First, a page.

The second major issue that arises from this trailer is related to storytelling skills and writing quality. Taking into account that trailers sometimes need that extra emphasis on exposition to get the major key points of the story across, this one basically tells us everything we need to know about the two opposing factions: namely “the Order which is ready for everything to keep its power” and “the rioters from the Alliance who want to make a bloody way to the victory of justice”.
Not one to judge a game’s narrative by its trailer – many outstanding experiences would have suffered needlessly for it – in this case I believe it’s safe to assume that, being a small indie team, the writer is also probably in charge of copywriting and marketing (as I was, because as a translator I was the go-to language guy, besides writing as well). And the sample of storytelling we get from this trailer is heavy-handed and generic at best, which is not a good sign for a plot-heavy game.
Back to Journey, the other element that they showed a strong direction and understanding in was storytelling. Storytelling skills and language skills are not the same thing, as we have many types of storytelling. But in specific games, like visual novels, they are intricately connected.
Going back to one of the projects I worked on, despite having some immensely talented visual and musical artists on board, they decided that their first game would be 3D based game with an emphasis on combat. Which would not be a problem; only their 3D was acceptable at best and no one had any idea how to design and program combat mechanics. And both those elements turned out not good and awfully bad, respectivelly.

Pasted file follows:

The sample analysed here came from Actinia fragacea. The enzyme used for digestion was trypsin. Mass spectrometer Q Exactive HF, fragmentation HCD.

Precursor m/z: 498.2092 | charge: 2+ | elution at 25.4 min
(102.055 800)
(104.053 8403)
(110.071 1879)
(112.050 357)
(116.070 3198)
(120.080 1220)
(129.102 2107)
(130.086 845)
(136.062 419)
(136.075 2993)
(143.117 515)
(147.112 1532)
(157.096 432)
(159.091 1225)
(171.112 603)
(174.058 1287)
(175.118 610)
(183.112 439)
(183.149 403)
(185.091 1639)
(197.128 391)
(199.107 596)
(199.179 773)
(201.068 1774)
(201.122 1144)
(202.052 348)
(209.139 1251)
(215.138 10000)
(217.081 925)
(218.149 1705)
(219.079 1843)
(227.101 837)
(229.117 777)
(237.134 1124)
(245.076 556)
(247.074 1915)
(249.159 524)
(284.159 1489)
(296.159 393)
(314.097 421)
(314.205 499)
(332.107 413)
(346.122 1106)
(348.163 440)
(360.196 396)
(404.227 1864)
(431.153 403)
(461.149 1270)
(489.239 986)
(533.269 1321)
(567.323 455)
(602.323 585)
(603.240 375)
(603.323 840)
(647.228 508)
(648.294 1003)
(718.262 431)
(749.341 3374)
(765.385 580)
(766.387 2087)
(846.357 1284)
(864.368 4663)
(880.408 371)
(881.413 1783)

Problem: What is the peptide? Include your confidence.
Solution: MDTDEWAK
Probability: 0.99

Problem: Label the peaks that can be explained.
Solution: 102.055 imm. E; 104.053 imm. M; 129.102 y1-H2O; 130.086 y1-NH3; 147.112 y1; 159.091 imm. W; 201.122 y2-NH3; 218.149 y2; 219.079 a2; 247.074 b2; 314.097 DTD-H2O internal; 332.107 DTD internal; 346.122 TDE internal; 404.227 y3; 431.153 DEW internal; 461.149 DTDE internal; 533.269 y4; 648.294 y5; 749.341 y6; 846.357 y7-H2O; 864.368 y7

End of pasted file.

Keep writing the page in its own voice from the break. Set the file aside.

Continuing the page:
This all harkens back to a concept that people really seem to dislike called The Comfort Zone - always preaching about the need to leave it. Which is a sentiment I agree with, in order to make us push our limits, develop and grow. Problem is, it’s ill-advised to simply leave one’s comfort zone if there’s no reasonable understanding of what that zone means or entails.
In the case of that 3D/combat game, I don’t mean they shouldn’t try to make this sort of game at all. I mean that, if that’s what they really wanted to make, then they should recognize their own strengths and limitations, so that they’d be humble enough to try and find someone who’d be able to help them tackle those needs.
Sure, when there’s money involved – better yet, a lack of it – this is not as easy as it may sound. But then again, they got me, whose skills are language-based and has some understanding of design, and then eventually got a guy who was willing to help them and has a really strong grip on combat design. So, it’s also a matter of searching and making a case for your project.
My point is, if you’re making something, anything, try to focus on your strengths. And if there's something that you want your project to have that’s not part of those strengths, contact people, collaborate. Teamwork can indeed be the key.
The people at Solar Side Games really seem to want to make this kind of game, but unfortunately two of the most important skills they need don’t seem to be present at the moment. How will they deal with this? Will they go through with it by themselves and possibly end up with a lackluster result, or will they leave their comfort zone the smart way and find someone who’s able to help them?
Be that as it may, I wish them the best. I know first-hand that how harsh it can be.
Thank you for reading and keep being great.